Our cross-sectional study included 747 middle-age and older adults participating in a national longitudinal community study, 97.8% of whom had at least one CVDRF based on a combination of laboratory biomarkers and self-reported medical history. Older but not middle-age participants with various CVDRFs significantly differed in levels of executive function. Both age groups with various CVDRFs significantly differed in levels of inflammatory markers, but they were similar in their engagement in three types of leisure activities (mental, physical, and social). We failed to identify the mediating role of inflammatory markers between CVDRFs and cognitive function. However, across middle and late adulthood, engaging in more mental activities were significantly associated with better cognitive function, while engaging in more physical activities were significantly associated with lower levels of inflammation, considering the influence of demographic and health characteristics and number of CVDRFs. Furthermore, in the old age group, physical activities moderated the effect of CVDRFs on episodic memory, and cognitive activities moderated the effects of CVDRFs on IL-6.
Expanding from the findings of previous studies that the presence of individual CVDRFs influences cognitive function and inflammatory markers (Peters et al., 2008
; Raffaitin et al., 2011
; Wang et al., 2011
), our study found that the levels of inflammatory markers differed by the number of CVDRFs in both middle and old age, but the negative association between cognitive function and number of CVDRFs was only found in old age. The major difference occurred between groups with ≥2 CVDRFs and with single CVDRFs in both age groups. The finding is consistent with several studies that co-existing diabetes and hypertension increase the risk of developing dementia by six-fold (Posner et al., 2002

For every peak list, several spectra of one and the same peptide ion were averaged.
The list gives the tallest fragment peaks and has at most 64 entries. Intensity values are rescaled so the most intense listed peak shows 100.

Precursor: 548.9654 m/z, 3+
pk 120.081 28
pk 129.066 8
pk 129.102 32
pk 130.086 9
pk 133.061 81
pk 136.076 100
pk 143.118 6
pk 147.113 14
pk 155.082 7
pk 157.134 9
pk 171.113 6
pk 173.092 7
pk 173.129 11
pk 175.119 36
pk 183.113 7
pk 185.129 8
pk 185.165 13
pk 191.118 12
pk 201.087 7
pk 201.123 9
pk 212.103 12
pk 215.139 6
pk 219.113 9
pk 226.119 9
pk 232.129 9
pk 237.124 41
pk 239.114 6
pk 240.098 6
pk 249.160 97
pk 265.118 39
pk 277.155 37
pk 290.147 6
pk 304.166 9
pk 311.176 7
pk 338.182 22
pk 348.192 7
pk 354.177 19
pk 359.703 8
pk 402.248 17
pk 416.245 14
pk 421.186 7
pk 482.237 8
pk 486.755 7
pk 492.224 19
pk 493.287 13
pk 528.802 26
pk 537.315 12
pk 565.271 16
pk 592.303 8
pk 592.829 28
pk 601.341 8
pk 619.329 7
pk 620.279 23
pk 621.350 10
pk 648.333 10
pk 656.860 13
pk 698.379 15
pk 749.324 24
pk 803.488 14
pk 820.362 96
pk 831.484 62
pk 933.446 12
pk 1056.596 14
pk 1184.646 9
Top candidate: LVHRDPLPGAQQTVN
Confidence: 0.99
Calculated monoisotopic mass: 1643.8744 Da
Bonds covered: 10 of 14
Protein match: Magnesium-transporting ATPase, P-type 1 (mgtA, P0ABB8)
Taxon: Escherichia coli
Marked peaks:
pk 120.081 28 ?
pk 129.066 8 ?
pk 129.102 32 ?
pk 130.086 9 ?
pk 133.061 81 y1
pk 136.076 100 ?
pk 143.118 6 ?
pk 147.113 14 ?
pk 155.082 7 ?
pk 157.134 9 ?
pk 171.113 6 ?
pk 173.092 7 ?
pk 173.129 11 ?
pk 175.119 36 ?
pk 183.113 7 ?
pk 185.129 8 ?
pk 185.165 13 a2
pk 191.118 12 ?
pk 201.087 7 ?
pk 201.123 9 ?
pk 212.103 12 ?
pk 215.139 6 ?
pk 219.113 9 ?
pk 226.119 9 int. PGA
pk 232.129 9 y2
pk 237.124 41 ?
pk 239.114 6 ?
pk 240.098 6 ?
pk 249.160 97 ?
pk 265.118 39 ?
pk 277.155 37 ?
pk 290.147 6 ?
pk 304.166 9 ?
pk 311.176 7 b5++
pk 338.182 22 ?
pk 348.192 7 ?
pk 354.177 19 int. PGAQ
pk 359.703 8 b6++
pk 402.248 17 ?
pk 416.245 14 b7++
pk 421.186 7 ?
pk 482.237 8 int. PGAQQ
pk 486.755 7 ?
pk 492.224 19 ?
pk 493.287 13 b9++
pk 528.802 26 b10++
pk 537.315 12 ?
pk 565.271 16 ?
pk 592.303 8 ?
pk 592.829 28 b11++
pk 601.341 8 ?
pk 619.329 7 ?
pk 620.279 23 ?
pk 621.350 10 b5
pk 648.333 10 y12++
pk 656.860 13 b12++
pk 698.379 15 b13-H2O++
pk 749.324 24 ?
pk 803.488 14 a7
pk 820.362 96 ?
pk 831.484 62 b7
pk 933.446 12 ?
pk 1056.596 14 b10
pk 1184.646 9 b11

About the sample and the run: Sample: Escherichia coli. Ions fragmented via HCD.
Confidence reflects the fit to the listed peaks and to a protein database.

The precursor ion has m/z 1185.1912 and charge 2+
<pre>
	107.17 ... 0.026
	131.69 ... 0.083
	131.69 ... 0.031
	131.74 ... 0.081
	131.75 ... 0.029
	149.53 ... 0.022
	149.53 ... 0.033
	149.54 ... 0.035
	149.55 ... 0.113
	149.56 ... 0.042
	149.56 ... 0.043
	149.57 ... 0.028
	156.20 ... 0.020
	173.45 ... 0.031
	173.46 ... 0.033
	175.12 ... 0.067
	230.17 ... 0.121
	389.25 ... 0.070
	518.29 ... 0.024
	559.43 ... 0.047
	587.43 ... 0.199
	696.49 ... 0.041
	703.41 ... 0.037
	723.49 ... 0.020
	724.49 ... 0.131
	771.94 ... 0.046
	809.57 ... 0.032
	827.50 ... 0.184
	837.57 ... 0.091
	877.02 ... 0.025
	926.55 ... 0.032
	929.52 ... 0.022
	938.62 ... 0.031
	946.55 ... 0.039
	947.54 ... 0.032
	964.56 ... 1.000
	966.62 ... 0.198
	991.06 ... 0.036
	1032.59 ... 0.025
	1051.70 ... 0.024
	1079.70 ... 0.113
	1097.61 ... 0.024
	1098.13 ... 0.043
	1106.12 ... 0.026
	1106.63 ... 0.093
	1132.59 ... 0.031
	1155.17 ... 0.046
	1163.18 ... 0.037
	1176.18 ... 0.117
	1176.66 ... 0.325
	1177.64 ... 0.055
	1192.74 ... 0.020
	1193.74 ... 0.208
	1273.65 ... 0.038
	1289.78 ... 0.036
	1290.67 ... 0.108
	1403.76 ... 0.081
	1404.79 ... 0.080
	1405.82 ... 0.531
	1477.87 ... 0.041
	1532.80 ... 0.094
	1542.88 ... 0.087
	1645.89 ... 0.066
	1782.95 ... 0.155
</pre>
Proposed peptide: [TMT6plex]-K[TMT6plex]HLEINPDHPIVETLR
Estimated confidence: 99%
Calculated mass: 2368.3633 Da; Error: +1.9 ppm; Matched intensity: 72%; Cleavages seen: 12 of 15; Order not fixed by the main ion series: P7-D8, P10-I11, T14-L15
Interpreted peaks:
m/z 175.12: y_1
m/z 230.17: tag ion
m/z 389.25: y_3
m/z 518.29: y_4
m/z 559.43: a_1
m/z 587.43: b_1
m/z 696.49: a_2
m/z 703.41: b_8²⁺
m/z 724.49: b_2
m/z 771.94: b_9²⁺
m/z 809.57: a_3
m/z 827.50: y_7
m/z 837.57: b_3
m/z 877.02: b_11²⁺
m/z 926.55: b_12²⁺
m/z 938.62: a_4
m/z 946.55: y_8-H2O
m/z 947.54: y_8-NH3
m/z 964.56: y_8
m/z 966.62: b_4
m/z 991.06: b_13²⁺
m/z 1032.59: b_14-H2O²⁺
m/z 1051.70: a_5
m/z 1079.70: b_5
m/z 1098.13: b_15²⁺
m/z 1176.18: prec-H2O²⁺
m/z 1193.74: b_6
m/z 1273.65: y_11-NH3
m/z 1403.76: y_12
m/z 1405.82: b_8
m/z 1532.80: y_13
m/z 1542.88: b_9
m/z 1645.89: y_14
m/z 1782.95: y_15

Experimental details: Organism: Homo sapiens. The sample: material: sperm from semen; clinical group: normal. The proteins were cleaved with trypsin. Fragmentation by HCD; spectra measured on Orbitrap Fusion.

), while co-existing diabetes, hypertension, obesity, hypercholesterolemia, and smoking increase the risk of developing AD by 20-fold (Reitz et al., 2011
). The underlying mechanism is unclear, but it is likely that these CVDRFs share similar endothelial dysfunction and atherosclerosis, and co-existence CVDRFs may independently and/or interactively enhance inflammatory process, cerebral glucose and energy metabolism and cerebrovascular pathological changes that are related to cognitive decline (Kuczynski et al., 2009
; Panza et al., 2011
). However, such accumulated effect of CVDRFs on cognitive function would not start manifesting until old age.
Our findings extend our understanding of the relationship between CVDRFs and cognitive function in several ways. First, regardless of the number of CVDRFs, we found no difference in the frequency of engagement in leisure activities in neither middle- nor old-age group. This is surprising as it suggests that middle-age and older adults with CVDRFs may not be fully aware of the benefits of leisure activities on inflammation or cognitive function. Second, when considering the influence of demographic and health characteristics, number of CVDRFs, and other leisure activities, engaging in a higher frequency of mental activities was significantly associated with higher cognitive function, and higher frequency of physical activities was associated with lower levels of inflammatory markers. Further, in the old age group, mental activities moderated the effect of number of CVDRFs on levels of IL-6, and physical activities moderated the effect of CVDRFs on episodic memory. Evidence from meta-analysis of longitudinal cohort studies and randomized controlled trials support that there is a significant protective effect of mental activities on cognition in healthy older adults without cognitive impairment and those with mild cognitive impairment (Martin et al., 2011
; Valenzuela and Sachdev, 2009
; Valenzuela and Sachdev, 2006
). Our findings suggest that mental activities, along with physical exercise, may independently protect cognition or the inflammatory process, in middle- and old-age adults with various CVDRFs. The mechanisms that might link mental and physical activities to inflammatory markers and cognitive function are likely multifactorial. The first hypothesis may be applied in any aging group in addition to those with neurodegenerative or metabolic disorders. Engaging in mental and physical activities provides an enriched environment that enhances neural plasticity in terms of stimulating brain-derived neurotrophic factor (BDNF) and neuronal growth, and results in reserve against cognitive decline (Kramer et al., 2004
), while low levels of BDNF were found in patients with diabetes and obesity (Pedersen et al., 2009
). The second hypothesis may be specific to people with vascular risk. That is, stimulating activities may also enhance brain vascular health by enhancing endothelial function, while inflammatory markers are an important marker of endothelial function (Fratiglioni et al., 2004